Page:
Tiny Deathstars of Foulness

Over the users I’ve written a good bit about pushing a workload off to a virtual machine sitting in a data center somewhere. The Google CloudPlatform has matured a lot and I haven’t really gotten around to writing about it. So… It’s worth going into their SDK and what it looks like from a shell using some quick examples.

For starters, you’ll need an account with Google Cloud Platform, at and you’ll want to go ahead and login to the interface, which is pretty self-explanatory (although at first you might have to hunt a little for some of the more finely grained features, like zoning virtual instances.


The SDK will include the gcloud command, which you’ll use to perform most tasks in the Google CloudPlatform. To install the SDK, go to and download the appropriate version for your computer. If you’re on a mac, most likely the x86_64 version.

Next, move the downloaded folder to a permanent location and run the inside it, which will kindly offer to add gcloud to your path.


Welcome to the Google Cloud SDK!
To help improve the quality of this product, we collect anonymized usage data
and anonymized stacktraces when crashes are encountered; additional information
is available at <>. You may choose
to opt out of this collection now (by choosing ‘N’ at the below prompt), or at
any time in the future by running the following command:
gcloud config set disable_usage_reporting true
Do you want to help improve the Google Cloud SDK (Y/n)?  y
Modify profile to update your $PATH and enable shell command
Do you want to continue (Y/n)?  y
The Google Cloud SDK installer will now prompt you to update an rc
file to bring the Google Cloud CLIs into your environment.
Enter a path to an rc file to update, or leave blank to use
Backing up [/Users/charlesedge/.bash_profile] to [/Users/charlesedge/.bash_profile.backup].
[/Users/charlesedge/.bash_profile] has been updated.
==> Start a new shell for the changes to take effect.
For more information on how to get started, please visit:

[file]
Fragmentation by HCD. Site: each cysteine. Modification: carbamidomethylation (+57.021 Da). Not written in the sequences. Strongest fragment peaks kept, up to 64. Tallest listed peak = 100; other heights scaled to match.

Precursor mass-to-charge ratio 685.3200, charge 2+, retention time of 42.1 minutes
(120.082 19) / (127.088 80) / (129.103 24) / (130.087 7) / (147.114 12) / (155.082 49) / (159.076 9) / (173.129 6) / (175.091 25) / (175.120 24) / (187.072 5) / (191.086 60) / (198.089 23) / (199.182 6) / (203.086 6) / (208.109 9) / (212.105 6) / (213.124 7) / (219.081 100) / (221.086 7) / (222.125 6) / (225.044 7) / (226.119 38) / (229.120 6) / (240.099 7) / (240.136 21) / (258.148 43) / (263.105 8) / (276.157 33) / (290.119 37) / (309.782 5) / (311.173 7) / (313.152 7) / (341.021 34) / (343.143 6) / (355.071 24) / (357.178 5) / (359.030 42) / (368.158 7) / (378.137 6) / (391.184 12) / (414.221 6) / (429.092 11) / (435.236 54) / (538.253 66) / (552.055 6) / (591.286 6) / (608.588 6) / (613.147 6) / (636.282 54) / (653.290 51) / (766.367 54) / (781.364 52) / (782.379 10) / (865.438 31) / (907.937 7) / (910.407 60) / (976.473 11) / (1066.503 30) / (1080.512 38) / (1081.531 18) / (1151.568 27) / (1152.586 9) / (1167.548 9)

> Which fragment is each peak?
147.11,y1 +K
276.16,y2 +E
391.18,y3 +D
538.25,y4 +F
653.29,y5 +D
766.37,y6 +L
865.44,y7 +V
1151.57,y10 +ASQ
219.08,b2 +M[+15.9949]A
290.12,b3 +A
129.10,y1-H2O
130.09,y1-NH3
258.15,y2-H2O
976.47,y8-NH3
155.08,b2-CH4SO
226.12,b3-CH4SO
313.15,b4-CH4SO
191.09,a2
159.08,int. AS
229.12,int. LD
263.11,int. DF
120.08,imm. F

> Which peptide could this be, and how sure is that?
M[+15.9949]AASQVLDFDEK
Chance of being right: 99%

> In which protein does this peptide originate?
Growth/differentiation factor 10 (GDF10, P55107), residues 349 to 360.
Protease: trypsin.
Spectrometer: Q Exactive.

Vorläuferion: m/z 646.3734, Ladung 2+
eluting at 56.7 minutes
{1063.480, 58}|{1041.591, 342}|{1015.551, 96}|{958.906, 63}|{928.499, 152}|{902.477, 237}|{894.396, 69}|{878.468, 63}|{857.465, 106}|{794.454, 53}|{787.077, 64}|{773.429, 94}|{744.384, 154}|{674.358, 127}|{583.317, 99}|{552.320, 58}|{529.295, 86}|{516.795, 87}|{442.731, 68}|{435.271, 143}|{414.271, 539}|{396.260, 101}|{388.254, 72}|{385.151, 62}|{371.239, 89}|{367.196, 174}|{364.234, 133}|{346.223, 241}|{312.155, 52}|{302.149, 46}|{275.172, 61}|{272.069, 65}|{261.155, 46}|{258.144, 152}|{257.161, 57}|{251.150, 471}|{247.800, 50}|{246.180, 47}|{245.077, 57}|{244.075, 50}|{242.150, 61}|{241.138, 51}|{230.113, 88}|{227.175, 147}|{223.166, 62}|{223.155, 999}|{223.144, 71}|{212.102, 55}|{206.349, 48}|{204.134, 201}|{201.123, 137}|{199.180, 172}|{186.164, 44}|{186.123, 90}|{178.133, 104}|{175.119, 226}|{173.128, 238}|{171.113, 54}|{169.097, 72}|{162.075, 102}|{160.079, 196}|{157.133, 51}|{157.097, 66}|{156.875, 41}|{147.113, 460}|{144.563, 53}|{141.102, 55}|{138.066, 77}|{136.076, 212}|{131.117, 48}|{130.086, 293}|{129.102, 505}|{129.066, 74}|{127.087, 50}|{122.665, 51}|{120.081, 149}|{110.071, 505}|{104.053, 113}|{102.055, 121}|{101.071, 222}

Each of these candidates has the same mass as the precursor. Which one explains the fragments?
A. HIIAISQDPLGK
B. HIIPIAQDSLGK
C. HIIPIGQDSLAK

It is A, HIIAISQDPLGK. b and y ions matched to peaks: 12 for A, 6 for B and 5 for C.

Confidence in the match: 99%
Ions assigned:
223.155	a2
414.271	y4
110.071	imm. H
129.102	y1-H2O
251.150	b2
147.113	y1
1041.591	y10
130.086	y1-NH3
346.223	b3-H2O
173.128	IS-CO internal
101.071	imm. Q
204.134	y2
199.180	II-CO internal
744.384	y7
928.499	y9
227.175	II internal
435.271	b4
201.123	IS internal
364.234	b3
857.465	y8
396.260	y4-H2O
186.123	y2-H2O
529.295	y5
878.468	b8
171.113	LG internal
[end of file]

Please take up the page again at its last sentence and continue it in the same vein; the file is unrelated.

Inside that bin folder, you’ll find the gcloud python script, which once installed, you can then run. Next, you’ll need to run the init, which links it to your CloudPlatform account via oauth. To do so, run gcloud with the init verb, which will step you through the process:

gcloud init

Welcome! This command will take you through the configuration of gcloud.
Your current configuration has been set to: [default]
You can skip diagnostics next time by using the following flag:
gcloud init –skip-diagnostics

Network diagnostic detects and fixes local network connection issues.
Checking network connection…done.
Reachability Check passed.
Network diagnostic (1/1 checks) passed.

You must log in to continue. Would you like to log in (Y/n)? y

If you say yes in the above screen, your browser will then prompt you with a standard Google oauth screen where you’ll need to click Allow.

Now go back to Terminal and pick a “Project” (when you set up billing the default was created for you):

Pick cloud project to use:
[1] seventh-capsule-138123
[2] Create a new project
Please enter numeric choice or text value (must exactly match list

The Command Line

Next, we’re gonna’ create a VM. There are several tables that lay out machine types. Let’s start by listing any instances we might have:

gcloud compute instances list

Listed 0 items.

Note: If you have a lot of these you can use  --regexp to filter them quickly.

Then let’s pick a machine type. A description of machine types can be found at And an image. Images can be seen using the compute command with images and then list, as follows:

gcloud compute images list

Now, let’s use that table from earlier and make a custom machine using an ubuntu uri, a –custom-cpu and a –custom-memory:

gcloud compute instances create krypted1 –image –custom-cpu 2 –custom-memory 5

You’ll then see that your VM is up, running, and… has an IP:

Created [].
krypted1 us-central1-a custom (2 vCPU, 5.00 GiB) RUNNING

Now let’s SSH in:

gcloud compute ssh krypted1

This creates ssh keys, adds you to the hosts and SSH’s you into a machine. So viola. You’re done. Oh wait, you don’t want to leave it running forever. After all, you’re paying by the minute… So let’s list your instances:

gcloud compute instances list

Then let’s stop the one we just created:

gcloud compute instances stop krypted1

And if you’d like, tear it down:

gcloud compute instances delete krypted1

Overall, super logical, very easy to use, and lovely command line environment. Fast, highly configurable VMs. Fun times!

May 18th, 2017

Posted In: cloud, Mac OS X, Ubuntu, Unix